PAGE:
donderdag 12 februari 2015



Ceuta is situated just east of the Jebel Musa on a promontory that extends quite far into the sea. It is built on the ancient settlement Abyla that in ancient times also was mentioned as Abila, Abina or Abenna. Abenna and Abina refer to the Phoenician name ‘bn = stone. The Greeks talk about Hepta Adelphoi and the Romans call it the Septem Frates.
Cesar Luis de Montalban is one of the first who Ceuta as Phoenician and Carthaginian site includes in his "Mapa de la zona del Arqueologica protectorado do Espagna and Marruec (1933)." Ponsich and Tarradell call it as "garum' factory. They mean little further on situated Alcazaseguer. Taredell has found in 1960 pre-Roman objects.
Ceuta is a very old settlement. There are many Paleolithic and Neolithic discoveries, which were researched by D.Bernal, V.Castaneda, J.Ramos L.Lorenzo. Most finds from the Iron Age were in the sea near the coast or done in the current port. See "Arqueologia submarina Ceuta" according to Juan Brava. These are mainly amphorae and anchors. The focal points here are the northern and southern port, the cape, Benzú in the west and more in the sea halfway Benzú and the northern port.
Ceuta is called in Arabic Sabta. Pliny (NH III 4; V 18) calls it Abyla. It is located at the foot of Mount Acho. On the beach coins have been found from Gadir, Malaka, Carthago Nova, Merida and Carmona. The Phoenician-Punic port must have had strong trade relations with the Iberian Peninsula across the street, but own coins of Abyla have not been found so far.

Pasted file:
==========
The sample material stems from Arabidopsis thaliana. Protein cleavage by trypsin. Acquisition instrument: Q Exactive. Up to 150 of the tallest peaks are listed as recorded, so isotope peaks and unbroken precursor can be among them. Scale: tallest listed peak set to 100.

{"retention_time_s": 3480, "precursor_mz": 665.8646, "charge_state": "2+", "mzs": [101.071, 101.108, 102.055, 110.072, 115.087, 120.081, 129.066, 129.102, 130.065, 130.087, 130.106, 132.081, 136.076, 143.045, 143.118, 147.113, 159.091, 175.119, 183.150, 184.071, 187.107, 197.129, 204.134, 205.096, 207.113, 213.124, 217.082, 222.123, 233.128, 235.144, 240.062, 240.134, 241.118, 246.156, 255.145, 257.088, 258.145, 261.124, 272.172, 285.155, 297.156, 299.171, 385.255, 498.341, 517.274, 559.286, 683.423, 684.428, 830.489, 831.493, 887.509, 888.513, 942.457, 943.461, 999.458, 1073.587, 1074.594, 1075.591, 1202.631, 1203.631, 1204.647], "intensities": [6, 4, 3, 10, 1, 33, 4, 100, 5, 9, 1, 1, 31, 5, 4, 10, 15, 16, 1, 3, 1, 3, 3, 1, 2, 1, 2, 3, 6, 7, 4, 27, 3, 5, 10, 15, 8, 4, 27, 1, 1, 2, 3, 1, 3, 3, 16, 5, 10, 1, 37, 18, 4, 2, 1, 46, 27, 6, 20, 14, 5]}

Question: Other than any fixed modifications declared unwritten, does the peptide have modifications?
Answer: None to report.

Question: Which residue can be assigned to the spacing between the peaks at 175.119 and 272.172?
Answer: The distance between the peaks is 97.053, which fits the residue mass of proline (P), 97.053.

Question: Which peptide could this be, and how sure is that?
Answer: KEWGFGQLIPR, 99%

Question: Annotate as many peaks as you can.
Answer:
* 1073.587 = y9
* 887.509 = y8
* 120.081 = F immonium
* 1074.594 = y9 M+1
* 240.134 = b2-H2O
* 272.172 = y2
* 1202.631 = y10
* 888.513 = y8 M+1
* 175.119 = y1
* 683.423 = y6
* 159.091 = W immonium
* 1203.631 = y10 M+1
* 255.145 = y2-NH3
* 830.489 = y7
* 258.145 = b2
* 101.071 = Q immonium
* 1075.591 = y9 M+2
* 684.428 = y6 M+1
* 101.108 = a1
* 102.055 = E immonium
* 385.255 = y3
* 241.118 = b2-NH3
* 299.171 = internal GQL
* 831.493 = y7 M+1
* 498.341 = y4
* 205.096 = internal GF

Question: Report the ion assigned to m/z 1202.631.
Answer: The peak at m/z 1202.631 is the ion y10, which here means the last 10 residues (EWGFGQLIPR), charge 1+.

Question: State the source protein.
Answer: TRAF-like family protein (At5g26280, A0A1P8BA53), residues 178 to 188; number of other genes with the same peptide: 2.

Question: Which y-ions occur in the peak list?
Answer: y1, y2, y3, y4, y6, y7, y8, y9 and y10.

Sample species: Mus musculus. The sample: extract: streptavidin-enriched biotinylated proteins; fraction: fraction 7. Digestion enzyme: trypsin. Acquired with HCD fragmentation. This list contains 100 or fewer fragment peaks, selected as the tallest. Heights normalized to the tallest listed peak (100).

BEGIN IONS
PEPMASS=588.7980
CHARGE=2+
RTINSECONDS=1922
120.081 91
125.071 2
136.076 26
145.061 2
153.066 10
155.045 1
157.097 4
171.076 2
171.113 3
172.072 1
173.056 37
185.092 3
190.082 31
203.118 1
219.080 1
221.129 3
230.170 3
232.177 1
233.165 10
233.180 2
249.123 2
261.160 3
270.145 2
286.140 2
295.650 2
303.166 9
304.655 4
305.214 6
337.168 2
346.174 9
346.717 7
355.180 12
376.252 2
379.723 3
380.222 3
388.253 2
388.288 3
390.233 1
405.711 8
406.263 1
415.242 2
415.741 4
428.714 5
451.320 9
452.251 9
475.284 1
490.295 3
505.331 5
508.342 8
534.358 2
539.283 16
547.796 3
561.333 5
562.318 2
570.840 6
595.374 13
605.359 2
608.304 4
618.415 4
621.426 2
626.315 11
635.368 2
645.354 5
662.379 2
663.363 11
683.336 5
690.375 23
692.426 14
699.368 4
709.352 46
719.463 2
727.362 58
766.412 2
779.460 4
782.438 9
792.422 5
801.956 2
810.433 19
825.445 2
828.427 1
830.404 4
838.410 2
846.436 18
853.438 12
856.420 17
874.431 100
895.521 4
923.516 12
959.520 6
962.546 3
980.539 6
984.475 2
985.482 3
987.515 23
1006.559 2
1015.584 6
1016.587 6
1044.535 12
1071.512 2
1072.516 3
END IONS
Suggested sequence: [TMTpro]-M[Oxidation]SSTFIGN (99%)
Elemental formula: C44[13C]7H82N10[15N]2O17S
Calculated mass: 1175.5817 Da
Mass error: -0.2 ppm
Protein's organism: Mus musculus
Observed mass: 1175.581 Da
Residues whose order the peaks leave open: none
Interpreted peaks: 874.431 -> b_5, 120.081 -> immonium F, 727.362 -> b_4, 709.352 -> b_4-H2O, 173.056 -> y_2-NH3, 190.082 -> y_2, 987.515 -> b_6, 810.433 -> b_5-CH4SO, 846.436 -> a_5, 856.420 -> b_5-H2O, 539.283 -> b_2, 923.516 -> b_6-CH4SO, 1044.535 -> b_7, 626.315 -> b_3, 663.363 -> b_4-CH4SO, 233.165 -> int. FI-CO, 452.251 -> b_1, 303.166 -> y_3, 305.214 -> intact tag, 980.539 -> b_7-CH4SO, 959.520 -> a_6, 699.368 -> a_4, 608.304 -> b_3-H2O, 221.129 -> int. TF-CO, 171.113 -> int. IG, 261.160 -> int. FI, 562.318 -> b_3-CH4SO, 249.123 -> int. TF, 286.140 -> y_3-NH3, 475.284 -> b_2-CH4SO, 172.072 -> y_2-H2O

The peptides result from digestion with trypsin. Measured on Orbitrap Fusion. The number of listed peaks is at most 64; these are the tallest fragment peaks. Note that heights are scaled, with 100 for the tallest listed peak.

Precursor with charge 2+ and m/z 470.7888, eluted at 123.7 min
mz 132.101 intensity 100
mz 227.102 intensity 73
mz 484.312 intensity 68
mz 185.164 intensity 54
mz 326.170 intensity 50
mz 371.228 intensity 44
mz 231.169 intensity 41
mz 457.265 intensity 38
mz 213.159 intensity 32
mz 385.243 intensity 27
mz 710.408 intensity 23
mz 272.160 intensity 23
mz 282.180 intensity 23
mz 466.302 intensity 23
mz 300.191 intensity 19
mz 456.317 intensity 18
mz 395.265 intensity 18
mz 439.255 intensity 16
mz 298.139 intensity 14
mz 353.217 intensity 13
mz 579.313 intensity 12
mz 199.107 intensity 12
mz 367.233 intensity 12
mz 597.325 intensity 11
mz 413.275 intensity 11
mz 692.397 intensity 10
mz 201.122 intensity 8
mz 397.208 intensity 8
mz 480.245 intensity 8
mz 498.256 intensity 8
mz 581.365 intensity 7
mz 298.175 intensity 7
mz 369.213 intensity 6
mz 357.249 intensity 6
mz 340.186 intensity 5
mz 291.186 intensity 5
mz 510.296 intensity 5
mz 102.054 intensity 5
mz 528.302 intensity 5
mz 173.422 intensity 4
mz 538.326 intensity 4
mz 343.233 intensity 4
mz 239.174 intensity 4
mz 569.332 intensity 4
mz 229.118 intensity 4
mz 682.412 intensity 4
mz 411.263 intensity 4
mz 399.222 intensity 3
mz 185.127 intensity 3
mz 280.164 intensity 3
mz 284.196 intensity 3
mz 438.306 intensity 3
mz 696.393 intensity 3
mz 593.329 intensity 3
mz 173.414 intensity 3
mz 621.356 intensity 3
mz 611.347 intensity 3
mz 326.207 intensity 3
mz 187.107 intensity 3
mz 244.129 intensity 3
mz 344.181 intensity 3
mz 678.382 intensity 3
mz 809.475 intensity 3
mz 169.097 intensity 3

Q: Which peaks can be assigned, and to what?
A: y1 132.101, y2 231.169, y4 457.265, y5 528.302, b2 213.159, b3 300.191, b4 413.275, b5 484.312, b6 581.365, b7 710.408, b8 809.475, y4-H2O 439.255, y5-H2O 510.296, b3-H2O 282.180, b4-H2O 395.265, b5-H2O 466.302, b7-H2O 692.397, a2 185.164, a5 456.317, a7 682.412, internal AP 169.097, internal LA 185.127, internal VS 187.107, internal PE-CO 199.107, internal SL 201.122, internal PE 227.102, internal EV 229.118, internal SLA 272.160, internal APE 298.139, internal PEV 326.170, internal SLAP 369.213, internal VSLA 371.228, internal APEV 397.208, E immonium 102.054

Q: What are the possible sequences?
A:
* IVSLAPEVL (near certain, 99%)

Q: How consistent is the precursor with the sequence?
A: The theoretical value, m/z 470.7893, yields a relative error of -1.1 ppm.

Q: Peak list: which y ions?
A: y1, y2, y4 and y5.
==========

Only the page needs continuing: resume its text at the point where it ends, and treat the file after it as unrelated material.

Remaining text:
In "La Ceuta prehistoria al fin del mundo clasico" (Ceuta 2005) goes deeper into Punic Ceuta in the chapter: "El mundo y la historia antigua del Punico Africa occidental: desde una revision Ceuta: Enrique Gozalbes Cravioto .
Jeronimo de Mascarentras (1648 AD) still thought that Ceuta was a Roman foundation. Alexandro Correa de Franca thinks Noé (Bible) is the founder. According to him, the Carthaginians came there along in the middle of the 5th century BC to destroy the place under Saphon. Florian de Ocampo (16th century AD) sees Saphon as the Carthaginian governor of Andalusia. They are all crooked minded stories, perhaps motivated by some form of anti-Semitism. The truth is that there are already Phoenician amphorae have been found dating from the 6th century BC, and that the port was immediately employed especially on the return trips from Iberia.
The Beliunex zone at Benzú provided many Punic amphorae on the 5th-4th century BC (Mana Pascual A4). In the construction of a road to Alcazaseguer actually a Punic settlement came to light.
We already have many names for the place  briefly discussed, but there is still one to go: Exilissa of the narrative of ps.Skylax, also called Lissa. Hecateus (late 6th century BC), the weather about Melissa. Exilissa has something to do with an old name of Almunecar (Ex).
There are many strange stories about Ceuta. There is the mountain silhouette, which would see the face of Atlas, just as we think we can distinguish a face on Mars!